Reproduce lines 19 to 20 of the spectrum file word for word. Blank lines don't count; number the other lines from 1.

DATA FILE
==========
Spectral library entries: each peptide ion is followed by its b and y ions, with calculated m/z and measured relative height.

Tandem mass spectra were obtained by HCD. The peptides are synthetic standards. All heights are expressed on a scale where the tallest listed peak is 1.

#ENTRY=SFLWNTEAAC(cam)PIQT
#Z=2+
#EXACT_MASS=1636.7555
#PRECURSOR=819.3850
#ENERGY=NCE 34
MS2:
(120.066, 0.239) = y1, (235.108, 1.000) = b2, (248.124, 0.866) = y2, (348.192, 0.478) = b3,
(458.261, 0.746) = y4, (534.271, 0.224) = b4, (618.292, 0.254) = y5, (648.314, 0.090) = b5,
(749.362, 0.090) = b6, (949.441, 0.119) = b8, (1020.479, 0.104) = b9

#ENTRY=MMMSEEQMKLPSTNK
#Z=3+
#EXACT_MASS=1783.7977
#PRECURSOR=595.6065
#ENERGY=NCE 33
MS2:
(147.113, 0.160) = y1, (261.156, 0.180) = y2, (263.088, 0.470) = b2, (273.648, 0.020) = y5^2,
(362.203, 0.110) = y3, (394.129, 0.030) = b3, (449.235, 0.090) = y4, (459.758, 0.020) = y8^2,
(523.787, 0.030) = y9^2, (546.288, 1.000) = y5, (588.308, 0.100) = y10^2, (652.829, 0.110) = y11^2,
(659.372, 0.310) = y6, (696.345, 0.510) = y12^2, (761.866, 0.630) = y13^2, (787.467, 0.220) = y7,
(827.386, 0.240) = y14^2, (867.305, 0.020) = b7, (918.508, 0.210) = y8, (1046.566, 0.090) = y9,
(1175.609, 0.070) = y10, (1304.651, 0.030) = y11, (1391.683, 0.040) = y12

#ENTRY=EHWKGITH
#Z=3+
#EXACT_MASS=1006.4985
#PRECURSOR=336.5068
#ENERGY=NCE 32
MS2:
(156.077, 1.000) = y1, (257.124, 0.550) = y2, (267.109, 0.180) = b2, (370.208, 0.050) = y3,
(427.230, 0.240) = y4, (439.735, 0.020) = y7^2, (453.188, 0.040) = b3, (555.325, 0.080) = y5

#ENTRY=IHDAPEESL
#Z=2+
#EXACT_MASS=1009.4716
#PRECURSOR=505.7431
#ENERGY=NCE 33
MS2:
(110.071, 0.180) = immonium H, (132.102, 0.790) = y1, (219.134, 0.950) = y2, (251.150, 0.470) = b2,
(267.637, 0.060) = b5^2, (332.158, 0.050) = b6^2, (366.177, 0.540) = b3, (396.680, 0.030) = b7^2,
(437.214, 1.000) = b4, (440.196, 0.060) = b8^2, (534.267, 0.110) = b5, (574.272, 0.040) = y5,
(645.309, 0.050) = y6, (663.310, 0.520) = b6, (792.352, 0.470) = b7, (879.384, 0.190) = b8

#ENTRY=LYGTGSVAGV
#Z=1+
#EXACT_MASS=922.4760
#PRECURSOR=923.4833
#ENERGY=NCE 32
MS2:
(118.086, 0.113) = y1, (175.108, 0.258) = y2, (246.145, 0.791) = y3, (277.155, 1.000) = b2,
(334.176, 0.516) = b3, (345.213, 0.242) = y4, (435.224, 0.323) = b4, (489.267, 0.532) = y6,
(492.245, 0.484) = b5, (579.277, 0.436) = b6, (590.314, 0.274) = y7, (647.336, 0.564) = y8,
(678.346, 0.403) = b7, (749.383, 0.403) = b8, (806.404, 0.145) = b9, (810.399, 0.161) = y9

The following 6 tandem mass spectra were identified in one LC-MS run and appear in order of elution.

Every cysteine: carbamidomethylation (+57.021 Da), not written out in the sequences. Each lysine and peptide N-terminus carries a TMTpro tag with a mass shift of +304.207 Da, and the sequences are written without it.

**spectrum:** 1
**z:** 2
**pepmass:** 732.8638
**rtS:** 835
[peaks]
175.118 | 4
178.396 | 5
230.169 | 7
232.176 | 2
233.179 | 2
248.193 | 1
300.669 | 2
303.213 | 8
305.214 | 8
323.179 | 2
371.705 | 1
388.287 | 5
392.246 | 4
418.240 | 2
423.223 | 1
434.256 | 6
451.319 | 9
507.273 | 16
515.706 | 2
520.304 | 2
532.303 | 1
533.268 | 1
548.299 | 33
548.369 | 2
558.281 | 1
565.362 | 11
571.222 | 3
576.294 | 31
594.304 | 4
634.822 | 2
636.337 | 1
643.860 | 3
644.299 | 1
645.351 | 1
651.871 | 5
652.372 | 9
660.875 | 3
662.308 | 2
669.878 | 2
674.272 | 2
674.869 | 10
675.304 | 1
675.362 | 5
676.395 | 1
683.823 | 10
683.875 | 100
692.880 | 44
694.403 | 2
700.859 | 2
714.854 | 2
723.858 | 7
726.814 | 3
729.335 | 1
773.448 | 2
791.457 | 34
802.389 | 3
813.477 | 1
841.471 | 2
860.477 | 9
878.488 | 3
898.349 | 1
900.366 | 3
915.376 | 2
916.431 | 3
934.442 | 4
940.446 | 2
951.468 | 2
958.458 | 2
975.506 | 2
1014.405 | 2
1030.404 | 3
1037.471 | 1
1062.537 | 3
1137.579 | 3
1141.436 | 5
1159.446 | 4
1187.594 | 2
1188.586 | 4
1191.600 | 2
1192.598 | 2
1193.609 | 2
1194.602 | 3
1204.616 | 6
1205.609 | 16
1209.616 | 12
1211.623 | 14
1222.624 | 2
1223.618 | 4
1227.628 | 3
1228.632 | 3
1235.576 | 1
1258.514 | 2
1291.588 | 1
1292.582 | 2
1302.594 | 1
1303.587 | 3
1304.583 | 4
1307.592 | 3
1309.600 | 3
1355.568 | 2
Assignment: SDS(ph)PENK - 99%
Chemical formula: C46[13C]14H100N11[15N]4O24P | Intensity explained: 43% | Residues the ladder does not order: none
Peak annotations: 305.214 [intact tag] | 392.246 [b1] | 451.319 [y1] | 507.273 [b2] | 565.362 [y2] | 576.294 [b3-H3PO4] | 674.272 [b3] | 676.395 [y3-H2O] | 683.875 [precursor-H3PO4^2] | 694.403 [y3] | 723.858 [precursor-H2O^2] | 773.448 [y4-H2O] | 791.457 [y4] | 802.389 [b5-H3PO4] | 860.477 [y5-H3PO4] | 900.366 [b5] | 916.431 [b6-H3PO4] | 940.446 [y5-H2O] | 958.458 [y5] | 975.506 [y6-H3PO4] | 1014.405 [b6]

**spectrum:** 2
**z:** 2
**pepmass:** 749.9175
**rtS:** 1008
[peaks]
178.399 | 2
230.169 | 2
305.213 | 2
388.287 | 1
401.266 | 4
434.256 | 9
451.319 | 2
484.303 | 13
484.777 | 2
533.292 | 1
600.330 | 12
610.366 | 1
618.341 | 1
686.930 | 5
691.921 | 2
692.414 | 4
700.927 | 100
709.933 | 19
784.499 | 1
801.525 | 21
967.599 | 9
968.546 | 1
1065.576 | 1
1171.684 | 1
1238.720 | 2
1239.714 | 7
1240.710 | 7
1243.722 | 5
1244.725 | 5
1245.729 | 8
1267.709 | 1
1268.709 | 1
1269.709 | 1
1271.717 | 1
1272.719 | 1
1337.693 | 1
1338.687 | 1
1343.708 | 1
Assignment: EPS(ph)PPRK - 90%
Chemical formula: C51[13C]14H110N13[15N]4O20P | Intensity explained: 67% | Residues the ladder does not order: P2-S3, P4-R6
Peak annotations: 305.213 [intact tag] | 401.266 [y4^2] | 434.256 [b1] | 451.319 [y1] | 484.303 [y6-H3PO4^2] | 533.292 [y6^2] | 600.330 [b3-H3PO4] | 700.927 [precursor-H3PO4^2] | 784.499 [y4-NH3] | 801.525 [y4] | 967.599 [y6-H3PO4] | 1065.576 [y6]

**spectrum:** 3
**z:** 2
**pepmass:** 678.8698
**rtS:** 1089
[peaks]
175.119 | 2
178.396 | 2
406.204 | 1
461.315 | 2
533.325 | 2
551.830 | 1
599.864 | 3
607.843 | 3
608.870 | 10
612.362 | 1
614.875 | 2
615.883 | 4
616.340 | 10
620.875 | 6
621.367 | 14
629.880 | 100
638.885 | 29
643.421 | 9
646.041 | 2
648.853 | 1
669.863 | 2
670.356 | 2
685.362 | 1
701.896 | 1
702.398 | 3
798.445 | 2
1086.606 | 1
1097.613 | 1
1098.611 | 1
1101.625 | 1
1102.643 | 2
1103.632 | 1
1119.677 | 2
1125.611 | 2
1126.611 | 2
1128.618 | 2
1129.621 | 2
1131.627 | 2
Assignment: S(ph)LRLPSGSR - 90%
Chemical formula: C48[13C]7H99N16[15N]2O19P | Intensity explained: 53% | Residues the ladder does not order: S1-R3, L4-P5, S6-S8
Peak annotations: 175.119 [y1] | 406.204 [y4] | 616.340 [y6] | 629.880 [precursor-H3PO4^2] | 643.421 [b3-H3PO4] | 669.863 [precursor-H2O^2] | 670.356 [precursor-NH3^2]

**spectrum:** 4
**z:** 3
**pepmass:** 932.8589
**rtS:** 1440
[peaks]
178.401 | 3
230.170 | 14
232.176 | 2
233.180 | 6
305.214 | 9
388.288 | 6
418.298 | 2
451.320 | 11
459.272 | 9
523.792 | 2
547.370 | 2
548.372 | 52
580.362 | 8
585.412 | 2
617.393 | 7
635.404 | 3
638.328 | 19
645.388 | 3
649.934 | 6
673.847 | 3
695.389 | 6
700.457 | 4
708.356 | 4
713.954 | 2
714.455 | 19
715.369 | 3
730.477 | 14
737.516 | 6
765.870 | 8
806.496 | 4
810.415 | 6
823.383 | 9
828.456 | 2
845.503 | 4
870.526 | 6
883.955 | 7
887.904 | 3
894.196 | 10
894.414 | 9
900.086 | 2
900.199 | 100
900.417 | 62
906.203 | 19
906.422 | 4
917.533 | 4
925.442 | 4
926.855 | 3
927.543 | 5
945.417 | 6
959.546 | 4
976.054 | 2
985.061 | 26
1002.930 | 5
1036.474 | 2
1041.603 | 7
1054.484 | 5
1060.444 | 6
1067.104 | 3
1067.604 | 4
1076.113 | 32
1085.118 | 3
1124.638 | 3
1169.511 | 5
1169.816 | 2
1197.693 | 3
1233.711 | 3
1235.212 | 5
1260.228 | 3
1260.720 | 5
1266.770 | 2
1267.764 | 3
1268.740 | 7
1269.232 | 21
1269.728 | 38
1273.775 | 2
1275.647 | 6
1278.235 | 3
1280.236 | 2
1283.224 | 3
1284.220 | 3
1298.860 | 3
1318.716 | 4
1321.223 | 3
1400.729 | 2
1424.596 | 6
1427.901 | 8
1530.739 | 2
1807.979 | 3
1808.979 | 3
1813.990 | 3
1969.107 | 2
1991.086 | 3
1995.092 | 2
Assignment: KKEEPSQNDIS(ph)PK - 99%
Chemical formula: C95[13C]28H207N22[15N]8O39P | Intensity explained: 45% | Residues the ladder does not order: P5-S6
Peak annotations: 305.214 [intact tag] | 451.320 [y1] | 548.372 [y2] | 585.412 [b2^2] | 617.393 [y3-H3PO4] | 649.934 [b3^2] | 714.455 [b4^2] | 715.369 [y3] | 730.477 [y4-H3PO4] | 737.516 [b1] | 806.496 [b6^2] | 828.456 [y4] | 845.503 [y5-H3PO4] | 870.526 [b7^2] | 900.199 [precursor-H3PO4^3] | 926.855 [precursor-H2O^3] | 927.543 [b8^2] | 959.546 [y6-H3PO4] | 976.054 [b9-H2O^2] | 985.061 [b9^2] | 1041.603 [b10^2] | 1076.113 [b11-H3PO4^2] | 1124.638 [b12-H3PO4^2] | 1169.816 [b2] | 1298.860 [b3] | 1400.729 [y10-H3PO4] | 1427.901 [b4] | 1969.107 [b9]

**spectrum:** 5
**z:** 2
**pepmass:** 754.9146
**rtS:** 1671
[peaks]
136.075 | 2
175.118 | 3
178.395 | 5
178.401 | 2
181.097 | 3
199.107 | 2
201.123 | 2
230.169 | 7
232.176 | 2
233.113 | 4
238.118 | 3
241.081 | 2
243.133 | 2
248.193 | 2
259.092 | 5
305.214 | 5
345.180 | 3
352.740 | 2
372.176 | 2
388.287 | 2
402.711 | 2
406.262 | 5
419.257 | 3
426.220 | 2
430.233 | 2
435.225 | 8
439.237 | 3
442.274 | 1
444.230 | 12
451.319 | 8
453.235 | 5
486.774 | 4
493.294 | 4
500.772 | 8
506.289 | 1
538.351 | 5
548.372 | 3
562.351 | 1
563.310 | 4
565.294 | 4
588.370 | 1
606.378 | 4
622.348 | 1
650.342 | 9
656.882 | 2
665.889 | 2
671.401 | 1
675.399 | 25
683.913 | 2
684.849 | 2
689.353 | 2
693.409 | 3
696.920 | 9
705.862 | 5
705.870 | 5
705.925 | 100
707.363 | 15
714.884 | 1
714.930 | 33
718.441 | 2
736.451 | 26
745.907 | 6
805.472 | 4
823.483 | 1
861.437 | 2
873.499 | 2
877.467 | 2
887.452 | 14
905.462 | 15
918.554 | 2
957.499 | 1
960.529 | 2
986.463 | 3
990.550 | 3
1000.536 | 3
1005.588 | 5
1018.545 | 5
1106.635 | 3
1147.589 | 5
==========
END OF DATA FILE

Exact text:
(362.203, 0.110) = y3, (394.129, 0.030) = b3, (449.235, 0.090) = y4, (459.758, 0.020) = y8^2,
(523.787, 0.030) = y9^2, (546.288, 1.000) = y5, (588.308, 0.100) = y10^2, (652.829, 0.110) = y11^2,